By Brad Quilici
At various times over the past twenty years, I was a member of a county game board to manage wildlife. When I was not a member, I attended these meetings on a regular basis. At these meetings, it was always Nevada Department of Wildlife’s (NDOW) position that no one from a county game board, ranch, farm or a hunter knew anything about fish and game matters. This was in spite of the age of the individual or how many years experience they had pertaining to wildlife matters.
Anybody and everybody who hunts, fishes or traps has an idea about how to do it or how to make it better. This is only natural for people who care. Now let’s go further into this. Lots of these people will give their ideas to their buddies down at the local gun shop, coffee shop or sportsmen’s fundraisers. But the die-hard and outspoken and the truly concerned will go to a county game board or even a Wildlife Commission meeting to voice their opinions.
I have heard these concerns at both levels as I have been both a game board and a Wildlife commissioner. Most of these people are truly serious sportsmen, ranchers, farmers or just interested outdoorsmen. I have seen all of them at these meetings.
Many of these people are truly knowledgeable in their individual fields, whether it be a rancher who has lived in the same area for thirty years or the die-hard deer hunter who has hunted a certain mountain range for twenty years or a fisherman who knows a few streams like no one else. Like it or not, these types of people and there are lots of them are not only knowledgeable but are a very valuable tool in game management.
These people take the time to come to a meeting and present their honest, hard earned opinion and relate their ten, twenty or thirty years experience. Whether it be a low deer count, too many lions or too few sage hens, we should listen and take that information into account. After all, these people are out there in their counties way more than most of NDOW’s biologists.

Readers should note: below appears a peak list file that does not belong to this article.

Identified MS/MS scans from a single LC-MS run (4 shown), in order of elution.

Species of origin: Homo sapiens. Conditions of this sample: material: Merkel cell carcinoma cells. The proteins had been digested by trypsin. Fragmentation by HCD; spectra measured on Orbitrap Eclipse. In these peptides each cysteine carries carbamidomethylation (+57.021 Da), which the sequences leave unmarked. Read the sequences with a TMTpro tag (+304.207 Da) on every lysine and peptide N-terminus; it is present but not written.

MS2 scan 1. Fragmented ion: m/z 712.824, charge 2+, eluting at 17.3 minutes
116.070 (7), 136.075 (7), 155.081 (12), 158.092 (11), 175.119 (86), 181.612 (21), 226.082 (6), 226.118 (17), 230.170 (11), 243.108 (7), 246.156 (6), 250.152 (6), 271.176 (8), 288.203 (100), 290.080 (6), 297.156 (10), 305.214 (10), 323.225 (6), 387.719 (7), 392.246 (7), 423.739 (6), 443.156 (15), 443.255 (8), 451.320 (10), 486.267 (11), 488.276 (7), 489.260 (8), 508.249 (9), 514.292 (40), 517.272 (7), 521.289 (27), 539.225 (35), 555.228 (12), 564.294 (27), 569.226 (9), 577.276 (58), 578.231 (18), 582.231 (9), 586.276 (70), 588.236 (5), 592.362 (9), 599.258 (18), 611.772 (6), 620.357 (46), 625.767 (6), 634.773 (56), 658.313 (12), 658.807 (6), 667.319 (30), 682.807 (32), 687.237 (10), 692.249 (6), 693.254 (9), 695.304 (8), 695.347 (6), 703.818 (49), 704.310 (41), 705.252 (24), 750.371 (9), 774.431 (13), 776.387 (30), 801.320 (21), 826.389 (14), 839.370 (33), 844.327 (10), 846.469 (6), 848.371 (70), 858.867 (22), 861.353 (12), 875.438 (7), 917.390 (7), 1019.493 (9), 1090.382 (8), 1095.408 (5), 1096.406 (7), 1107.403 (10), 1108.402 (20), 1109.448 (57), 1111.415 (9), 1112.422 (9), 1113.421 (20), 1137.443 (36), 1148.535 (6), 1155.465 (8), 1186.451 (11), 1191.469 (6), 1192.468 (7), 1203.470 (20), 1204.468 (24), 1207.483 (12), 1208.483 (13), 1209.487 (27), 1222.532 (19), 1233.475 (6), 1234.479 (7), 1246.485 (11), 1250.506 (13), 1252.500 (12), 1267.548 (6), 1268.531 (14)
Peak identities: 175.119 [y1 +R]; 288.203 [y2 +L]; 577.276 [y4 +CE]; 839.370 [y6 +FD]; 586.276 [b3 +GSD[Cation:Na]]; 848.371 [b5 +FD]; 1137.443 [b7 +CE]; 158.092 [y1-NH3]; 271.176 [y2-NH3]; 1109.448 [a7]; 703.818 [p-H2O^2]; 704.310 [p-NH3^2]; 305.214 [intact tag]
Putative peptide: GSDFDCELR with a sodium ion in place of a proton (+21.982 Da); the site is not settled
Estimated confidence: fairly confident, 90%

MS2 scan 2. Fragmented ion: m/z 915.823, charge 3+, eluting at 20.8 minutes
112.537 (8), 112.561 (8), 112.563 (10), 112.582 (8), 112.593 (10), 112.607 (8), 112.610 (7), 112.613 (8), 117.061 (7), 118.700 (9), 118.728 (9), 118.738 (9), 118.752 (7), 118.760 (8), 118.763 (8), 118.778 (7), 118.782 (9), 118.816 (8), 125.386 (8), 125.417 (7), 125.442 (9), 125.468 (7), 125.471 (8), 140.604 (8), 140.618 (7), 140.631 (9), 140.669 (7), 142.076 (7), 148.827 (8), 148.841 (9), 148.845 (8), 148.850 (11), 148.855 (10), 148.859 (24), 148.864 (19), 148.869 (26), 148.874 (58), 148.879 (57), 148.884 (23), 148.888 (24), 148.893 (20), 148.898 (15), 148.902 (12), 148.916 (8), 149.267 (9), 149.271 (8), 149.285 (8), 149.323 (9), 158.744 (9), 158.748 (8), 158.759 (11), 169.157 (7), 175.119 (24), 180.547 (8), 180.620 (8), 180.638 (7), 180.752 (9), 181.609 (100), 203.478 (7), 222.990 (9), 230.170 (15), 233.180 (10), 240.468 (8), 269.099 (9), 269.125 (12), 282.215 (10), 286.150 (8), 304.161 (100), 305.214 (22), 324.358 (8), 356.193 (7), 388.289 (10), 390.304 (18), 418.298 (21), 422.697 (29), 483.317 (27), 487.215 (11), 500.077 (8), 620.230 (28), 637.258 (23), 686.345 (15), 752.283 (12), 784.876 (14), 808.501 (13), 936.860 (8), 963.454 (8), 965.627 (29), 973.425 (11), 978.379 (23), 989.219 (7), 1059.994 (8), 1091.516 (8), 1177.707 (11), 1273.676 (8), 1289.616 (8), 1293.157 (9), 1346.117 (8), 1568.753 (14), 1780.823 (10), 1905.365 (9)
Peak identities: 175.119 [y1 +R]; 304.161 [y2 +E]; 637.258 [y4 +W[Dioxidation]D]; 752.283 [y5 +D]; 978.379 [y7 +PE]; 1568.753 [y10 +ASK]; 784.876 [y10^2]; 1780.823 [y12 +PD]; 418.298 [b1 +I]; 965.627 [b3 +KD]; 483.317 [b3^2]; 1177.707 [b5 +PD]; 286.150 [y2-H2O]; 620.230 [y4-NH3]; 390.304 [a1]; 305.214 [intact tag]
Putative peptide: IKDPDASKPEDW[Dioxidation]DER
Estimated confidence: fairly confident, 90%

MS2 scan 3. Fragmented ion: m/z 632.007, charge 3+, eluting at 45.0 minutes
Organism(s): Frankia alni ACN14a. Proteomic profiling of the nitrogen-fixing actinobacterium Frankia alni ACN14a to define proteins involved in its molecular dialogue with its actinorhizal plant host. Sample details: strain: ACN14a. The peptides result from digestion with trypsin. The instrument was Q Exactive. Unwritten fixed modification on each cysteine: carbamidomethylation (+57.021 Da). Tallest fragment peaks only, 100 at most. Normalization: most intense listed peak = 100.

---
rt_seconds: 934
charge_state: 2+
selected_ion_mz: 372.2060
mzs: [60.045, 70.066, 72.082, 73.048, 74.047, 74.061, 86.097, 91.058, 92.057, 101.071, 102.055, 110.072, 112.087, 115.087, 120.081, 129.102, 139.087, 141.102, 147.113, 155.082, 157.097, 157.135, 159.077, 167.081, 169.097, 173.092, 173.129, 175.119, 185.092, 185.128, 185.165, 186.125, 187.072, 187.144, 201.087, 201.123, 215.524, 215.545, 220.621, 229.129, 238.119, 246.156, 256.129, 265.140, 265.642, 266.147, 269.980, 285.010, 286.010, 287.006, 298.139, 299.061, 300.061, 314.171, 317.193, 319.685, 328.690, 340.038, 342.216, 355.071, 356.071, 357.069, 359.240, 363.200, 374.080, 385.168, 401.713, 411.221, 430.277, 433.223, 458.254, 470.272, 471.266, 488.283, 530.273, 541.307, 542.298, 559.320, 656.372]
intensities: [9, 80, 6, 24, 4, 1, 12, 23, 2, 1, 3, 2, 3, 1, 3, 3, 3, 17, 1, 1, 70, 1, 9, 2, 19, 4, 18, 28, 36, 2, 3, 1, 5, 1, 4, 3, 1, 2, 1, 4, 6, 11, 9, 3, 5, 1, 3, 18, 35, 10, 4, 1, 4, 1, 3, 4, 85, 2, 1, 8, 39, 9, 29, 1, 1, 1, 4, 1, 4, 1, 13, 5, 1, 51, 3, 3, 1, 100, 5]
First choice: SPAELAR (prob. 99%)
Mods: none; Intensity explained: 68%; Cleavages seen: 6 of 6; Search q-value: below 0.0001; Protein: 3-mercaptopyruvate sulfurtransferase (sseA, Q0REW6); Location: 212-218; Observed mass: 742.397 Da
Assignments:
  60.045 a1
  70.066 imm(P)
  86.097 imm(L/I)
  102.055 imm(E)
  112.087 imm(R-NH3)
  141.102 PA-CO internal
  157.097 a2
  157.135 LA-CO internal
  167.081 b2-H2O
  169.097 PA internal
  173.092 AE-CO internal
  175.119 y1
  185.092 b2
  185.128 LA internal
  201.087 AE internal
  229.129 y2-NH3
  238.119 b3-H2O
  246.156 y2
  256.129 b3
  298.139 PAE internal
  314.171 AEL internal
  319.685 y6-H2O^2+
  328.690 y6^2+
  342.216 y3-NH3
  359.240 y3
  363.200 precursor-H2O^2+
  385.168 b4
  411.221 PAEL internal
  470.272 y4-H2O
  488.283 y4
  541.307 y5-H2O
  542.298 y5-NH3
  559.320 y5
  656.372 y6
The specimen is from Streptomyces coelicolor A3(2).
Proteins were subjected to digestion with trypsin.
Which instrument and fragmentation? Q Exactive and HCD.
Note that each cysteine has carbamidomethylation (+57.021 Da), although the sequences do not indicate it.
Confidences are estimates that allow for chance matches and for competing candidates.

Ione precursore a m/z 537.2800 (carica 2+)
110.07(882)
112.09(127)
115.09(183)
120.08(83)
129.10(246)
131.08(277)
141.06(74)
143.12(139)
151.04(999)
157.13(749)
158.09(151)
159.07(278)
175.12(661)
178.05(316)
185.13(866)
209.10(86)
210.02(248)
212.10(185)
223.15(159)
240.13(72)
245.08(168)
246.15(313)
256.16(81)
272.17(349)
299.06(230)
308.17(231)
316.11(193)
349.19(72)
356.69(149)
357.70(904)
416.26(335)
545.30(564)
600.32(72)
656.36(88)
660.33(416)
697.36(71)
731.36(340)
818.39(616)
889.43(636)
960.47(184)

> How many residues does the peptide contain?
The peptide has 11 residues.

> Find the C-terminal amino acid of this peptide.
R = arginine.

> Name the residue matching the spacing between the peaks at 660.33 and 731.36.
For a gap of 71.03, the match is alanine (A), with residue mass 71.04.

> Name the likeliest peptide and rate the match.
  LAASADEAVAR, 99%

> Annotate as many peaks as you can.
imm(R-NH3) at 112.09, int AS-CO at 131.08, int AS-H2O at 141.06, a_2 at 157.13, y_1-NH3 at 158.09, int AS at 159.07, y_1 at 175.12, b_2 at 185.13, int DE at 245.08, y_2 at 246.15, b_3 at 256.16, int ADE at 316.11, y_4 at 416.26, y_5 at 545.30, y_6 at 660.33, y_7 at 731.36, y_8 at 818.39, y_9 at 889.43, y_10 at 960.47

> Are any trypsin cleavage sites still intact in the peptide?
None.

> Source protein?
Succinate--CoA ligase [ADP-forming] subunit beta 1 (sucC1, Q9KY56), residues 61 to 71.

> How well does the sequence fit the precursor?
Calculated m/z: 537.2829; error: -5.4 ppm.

To prove that only NDOW’s opinion counts, I have heard time and time again at local meetings and at statewide meetings the following statements from NDOW higher-ups:
“We need to listen to our biologists.”
“Our people are trained in that area.”
“They are the experts.”
“They know what they are doing.”
“They have the education.”
“How can we listen to a rancher? He is not a biologist.”
“That deer hunter doesn’t know what he is looking at.”
And the list goes on as we have all heard them point blank tell us that we don’t know as much as these super-duper trained college boys.
In other words, all these dedicated people are stupid. I remember NDOW Game Bureau Chief Greg Tanner telling (then newly appointed) Commissioner Ford that he and Commissioner Moran wouldn’t know anything for at least four years. He also told other NDOW personnel that they (NDOW) would have to teach the two new commissioners how to wipe their butts. At their first Commission meeting in Tonopah, Ford and Moran showed up with a roll of toilet paper and placed it in front of their microphones. I didn’t see any NDOW personnel showing them how to use it! But I did see some butt kissing!
In the five years I served as a commissioner and the fifteen years of attending game board meetings, I have heard at least thirty or forty people speak about our deer herds which is the most talked about subject. Lots of times, these are the same people year in and year out, hunters, ranchers and very importantly, trappers who say the “deer are down, close the doe season” or “we need to kill some lions”. The NDOW reaction is always the same, “What does he know? He isn’t a biologist!”